Global Pregnancy Support
Calling your attention to an amazing organization that is doing exceptional work globally for mamas, The Maternal Health TaskForce (MHTF). A project of the Women and Health Initiative at the Harvard T.H.Chan School of Public Health, MHTF is working towards:
- Making the most up to date evidence-based information is available to practitioners, provider, researchers and anyone with a vested interest in helping and supporting women during childbearing
- Provide opportunities for the global maternal health community to come together to discuss and create unified policies on women’s health issues globally
- Provide resources and support for research in Maternal/Infant/Child Health
- Train the next generation of Global Women’s Health Practitioners and researchers.
I receive the MHTF e-newsletter and the last newsletter was all about Maternal Mental Health. Maternal Mental Health is an often overlooked (ignored!!) part of women’s health. Current research estimates are that 10-15% of women in upper income countries (like the US, Canada, Australia and the UK for example) experience perinatal mental health disorders. In lower and middle income countries (Africa and parts of Asia), the current estimate is closer to 33% and many researchers feel that this number is low because until now mental health in childbearing women in these countries hasn’t been addressed. However, the impact of adverse maternal mental health has had significant impact on maternal health, infant and child health and the maternal child bond, so researchers and clinicians both are very keen to study the various mental health disorders common in childbearing women-mainly depression and anxiety.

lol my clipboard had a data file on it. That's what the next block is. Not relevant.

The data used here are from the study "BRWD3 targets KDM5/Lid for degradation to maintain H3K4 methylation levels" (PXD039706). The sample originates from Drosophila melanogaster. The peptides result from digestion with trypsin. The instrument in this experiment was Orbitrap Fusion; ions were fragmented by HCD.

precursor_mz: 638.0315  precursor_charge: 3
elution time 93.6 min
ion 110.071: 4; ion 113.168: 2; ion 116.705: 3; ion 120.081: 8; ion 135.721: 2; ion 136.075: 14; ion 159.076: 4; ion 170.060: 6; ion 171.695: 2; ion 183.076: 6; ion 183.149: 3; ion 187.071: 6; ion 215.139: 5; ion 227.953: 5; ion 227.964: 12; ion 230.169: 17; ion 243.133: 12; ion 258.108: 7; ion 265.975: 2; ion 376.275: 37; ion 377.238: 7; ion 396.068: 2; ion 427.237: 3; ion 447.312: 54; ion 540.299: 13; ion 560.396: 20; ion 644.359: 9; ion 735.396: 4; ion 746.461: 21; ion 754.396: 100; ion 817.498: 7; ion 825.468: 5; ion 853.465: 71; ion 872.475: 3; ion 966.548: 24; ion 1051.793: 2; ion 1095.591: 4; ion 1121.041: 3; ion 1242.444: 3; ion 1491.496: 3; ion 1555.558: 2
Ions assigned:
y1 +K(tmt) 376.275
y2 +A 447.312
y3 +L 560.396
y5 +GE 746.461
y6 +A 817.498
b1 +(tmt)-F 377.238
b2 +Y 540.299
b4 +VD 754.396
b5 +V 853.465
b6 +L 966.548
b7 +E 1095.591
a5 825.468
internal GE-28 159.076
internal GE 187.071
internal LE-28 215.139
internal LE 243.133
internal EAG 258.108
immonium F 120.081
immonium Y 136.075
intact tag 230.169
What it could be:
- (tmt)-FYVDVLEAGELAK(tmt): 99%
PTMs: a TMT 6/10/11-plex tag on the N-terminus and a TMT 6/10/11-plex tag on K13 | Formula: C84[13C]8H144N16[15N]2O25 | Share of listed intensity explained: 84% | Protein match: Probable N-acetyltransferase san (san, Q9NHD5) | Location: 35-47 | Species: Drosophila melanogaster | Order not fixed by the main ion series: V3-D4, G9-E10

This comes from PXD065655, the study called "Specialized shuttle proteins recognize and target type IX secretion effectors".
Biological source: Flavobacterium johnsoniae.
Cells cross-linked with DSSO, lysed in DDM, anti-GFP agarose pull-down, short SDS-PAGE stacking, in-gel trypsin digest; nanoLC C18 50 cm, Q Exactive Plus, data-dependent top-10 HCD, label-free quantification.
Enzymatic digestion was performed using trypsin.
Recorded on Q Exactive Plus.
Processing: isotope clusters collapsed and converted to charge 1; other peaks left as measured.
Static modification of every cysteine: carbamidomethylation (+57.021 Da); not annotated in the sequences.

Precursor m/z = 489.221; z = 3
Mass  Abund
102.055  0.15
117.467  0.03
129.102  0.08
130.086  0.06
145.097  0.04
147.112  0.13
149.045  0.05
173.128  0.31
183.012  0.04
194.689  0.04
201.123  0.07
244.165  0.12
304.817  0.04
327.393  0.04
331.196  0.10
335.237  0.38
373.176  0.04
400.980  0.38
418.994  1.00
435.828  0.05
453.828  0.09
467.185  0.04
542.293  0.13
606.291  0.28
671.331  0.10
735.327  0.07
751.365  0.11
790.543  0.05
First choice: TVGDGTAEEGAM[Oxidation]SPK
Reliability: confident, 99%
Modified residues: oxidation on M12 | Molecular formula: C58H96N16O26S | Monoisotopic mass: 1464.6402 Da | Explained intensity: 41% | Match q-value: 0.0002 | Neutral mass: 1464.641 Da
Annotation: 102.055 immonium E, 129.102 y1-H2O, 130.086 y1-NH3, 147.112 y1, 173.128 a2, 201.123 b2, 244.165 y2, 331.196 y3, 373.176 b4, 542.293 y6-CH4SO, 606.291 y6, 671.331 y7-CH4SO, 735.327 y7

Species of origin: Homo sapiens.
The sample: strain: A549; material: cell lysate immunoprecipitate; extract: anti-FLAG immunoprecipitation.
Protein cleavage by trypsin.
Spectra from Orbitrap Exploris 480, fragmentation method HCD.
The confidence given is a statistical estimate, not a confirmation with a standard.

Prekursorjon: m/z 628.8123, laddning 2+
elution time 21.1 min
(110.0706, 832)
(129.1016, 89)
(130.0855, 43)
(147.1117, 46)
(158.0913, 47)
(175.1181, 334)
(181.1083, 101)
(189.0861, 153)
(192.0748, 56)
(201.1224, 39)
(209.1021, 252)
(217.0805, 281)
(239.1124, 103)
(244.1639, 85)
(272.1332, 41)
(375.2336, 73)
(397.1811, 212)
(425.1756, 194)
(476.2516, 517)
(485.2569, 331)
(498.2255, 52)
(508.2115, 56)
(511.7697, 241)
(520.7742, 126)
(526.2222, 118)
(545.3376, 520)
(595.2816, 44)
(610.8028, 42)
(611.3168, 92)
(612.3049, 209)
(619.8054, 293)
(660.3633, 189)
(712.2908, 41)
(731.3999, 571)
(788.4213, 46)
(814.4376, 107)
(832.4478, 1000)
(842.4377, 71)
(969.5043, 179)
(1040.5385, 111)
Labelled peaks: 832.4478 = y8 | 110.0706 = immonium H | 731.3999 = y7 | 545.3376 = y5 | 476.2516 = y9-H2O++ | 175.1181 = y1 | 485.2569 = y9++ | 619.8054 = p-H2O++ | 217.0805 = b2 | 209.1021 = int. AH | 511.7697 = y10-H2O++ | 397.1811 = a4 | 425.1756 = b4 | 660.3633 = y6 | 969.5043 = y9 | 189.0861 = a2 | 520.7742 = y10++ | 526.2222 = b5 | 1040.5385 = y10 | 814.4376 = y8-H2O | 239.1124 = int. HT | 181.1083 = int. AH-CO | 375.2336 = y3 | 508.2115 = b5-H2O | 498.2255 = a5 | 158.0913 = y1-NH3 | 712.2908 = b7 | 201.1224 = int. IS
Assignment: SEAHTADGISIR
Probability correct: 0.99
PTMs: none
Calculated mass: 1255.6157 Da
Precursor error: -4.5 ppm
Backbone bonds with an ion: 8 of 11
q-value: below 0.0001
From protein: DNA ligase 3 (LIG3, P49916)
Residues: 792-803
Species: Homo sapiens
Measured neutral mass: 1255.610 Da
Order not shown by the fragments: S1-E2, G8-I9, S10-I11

Over the last month, MHTF had a blog carnival addressing mental health issues in childbearing women in their Mental Health: The Missing piece in Maternal Health series. It’s a really interesting series of blog posts and reflect how pervasive mental health disorders are in childbearing women, and how overlooked the signs and symptoms have been until very recently. The blogs also address how the stigma of mental health is so strong in all countries regardless of economic status, and this stigma is keeping many women from receiving much needed care. The articles do a wonderful job of highlighting the issues surrounding the stigma of mental illness, how women are not being heard in terms of the emotional toll of adverse birth outcomes and barriers to care. I highly recommend taking a look.
For those of you not really interested in global women’s health and need assistance closer to home, (i.e. for yourself!!) I am happy to announce that our Third Thursday Teleseminars are going video! It has long been a dream of mine to be able to bring Mamas on Bedrest together to be able to talk and share ! I have been researching platforms on which to do this for years and until recently, the platforms were just too grainy (i.e the images were really not that good), Platforms were only able to accommodate up to 10 participants or platforms that could accommodate more than 10 participants had hefty user fees or required expensive software. Now there is Zoom web conferencing and it’s amazing! I attended a web conference using it last week and I could clearly hear and see all of the other participants! So we are giving Zoom a test drive for our Third Thursday Teleseminar, July 16, 2015. Login details will be shared in our upcoming newsletter and will be available on our website. So if you have concerns about anxiety, depression or other feelings you may be having during your bedrest journey, this is the perfect time and place to bring your concerns.